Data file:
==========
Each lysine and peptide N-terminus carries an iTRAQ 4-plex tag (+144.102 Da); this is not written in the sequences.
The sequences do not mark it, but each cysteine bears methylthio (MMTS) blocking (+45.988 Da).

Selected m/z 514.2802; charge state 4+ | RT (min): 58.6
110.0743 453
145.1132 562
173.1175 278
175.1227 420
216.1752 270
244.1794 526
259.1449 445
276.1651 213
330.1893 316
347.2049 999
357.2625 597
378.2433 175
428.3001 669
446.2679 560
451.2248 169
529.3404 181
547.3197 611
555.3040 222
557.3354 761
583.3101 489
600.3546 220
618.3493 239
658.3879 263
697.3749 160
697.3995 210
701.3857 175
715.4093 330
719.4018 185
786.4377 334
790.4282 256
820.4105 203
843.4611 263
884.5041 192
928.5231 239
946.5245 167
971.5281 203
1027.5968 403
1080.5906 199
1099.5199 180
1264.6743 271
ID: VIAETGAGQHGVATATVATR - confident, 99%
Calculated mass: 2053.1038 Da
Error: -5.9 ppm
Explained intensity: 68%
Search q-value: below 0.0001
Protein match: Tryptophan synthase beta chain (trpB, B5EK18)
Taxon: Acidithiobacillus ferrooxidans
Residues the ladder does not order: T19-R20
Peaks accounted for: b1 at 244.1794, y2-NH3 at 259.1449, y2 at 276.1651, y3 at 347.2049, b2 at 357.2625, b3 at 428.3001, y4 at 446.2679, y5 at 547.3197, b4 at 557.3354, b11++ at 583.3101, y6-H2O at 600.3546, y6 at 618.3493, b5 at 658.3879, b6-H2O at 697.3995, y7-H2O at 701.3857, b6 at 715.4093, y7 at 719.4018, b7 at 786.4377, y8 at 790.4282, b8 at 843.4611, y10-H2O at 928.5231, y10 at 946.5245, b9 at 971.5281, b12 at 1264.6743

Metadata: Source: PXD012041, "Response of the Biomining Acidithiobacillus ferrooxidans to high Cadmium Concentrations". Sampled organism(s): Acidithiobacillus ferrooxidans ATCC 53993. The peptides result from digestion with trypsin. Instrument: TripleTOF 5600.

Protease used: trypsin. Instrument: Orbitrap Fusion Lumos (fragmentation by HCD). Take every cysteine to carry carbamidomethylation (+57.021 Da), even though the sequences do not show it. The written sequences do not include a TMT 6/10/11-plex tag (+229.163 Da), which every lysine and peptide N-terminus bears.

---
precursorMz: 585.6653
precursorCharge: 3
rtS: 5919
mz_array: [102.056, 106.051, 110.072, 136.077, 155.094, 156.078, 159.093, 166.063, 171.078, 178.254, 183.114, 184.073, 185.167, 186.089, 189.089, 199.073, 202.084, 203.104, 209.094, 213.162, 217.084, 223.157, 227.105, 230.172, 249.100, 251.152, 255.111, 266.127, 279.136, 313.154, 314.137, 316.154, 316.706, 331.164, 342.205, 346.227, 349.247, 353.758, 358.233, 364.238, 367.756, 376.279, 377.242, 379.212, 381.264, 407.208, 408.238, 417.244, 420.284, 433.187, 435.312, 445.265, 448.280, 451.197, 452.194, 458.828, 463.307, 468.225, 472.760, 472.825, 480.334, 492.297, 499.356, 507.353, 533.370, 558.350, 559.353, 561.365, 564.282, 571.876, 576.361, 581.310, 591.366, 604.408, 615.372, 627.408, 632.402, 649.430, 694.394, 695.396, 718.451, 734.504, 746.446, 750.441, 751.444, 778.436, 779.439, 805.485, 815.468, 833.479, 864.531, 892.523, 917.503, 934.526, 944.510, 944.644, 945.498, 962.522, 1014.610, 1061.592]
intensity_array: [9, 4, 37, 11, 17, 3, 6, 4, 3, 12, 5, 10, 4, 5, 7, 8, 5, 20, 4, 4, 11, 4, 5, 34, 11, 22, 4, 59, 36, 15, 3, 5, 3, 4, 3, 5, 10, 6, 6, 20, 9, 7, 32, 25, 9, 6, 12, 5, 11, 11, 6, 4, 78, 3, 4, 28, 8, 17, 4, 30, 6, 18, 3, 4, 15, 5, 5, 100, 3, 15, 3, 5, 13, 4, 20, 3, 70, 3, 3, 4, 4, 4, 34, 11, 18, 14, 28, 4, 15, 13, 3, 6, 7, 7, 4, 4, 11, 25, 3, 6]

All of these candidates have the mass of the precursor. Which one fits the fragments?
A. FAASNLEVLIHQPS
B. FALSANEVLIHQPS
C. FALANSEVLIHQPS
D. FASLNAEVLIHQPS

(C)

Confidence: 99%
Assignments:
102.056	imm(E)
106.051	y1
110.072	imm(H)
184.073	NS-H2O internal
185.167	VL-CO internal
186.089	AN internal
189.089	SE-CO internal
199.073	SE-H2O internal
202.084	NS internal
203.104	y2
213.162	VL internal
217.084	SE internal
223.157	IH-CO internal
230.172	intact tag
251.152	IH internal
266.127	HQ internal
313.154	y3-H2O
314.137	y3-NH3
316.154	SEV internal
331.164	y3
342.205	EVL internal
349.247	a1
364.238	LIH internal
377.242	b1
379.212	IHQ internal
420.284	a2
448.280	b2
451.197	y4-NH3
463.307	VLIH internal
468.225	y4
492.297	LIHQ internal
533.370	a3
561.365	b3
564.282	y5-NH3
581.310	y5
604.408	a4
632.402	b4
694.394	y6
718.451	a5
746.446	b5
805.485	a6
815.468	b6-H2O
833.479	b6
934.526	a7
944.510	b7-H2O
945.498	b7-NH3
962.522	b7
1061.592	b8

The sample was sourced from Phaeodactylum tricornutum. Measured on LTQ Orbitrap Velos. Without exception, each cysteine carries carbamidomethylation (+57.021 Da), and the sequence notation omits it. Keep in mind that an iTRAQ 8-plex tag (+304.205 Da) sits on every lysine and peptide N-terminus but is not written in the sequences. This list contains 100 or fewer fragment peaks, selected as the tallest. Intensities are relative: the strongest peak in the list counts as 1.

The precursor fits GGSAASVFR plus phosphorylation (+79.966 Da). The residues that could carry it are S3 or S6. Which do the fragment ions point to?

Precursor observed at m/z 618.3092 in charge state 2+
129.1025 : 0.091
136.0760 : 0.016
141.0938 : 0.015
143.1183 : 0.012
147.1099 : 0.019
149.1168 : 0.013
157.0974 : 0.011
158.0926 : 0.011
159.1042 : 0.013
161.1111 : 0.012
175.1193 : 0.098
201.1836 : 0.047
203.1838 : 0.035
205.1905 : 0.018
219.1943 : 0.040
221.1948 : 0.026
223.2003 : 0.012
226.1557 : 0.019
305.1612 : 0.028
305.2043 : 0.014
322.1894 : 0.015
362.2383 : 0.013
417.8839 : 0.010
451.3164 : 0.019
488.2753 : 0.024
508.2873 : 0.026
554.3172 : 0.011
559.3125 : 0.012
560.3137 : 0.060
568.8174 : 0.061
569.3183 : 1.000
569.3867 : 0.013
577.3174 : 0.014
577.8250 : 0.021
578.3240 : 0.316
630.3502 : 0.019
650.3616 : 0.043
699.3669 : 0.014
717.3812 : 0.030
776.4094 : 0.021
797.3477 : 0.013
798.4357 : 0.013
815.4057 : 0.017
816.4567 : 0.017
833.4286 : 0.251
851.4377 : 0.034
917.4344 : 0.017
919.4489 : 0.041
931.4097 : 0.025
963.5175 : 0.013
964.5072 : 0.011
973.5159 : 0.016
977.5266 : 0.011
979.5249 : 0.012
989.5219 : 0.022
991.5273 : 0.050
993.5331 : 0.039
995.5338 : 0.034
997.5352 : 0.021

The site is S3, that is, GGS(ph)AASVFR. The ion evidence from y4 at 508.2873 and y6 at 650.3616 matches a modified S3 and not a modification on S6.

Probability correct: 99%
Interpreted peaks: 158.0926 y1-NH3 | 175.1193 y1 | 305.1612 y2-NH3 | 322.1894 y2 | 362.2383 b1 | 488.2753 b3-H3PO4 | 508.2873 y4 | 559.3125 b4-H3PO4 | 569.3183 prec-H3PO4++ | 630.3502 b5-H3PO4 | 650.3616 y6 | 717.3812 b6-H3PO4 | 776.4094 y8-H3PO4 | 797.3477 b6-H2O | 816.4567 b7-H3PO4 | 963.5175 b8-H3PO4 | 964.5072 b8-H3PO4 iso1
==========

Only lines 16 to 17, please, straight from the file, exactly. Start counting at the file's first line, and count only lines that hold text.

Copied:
428.3001 669
446.2679 560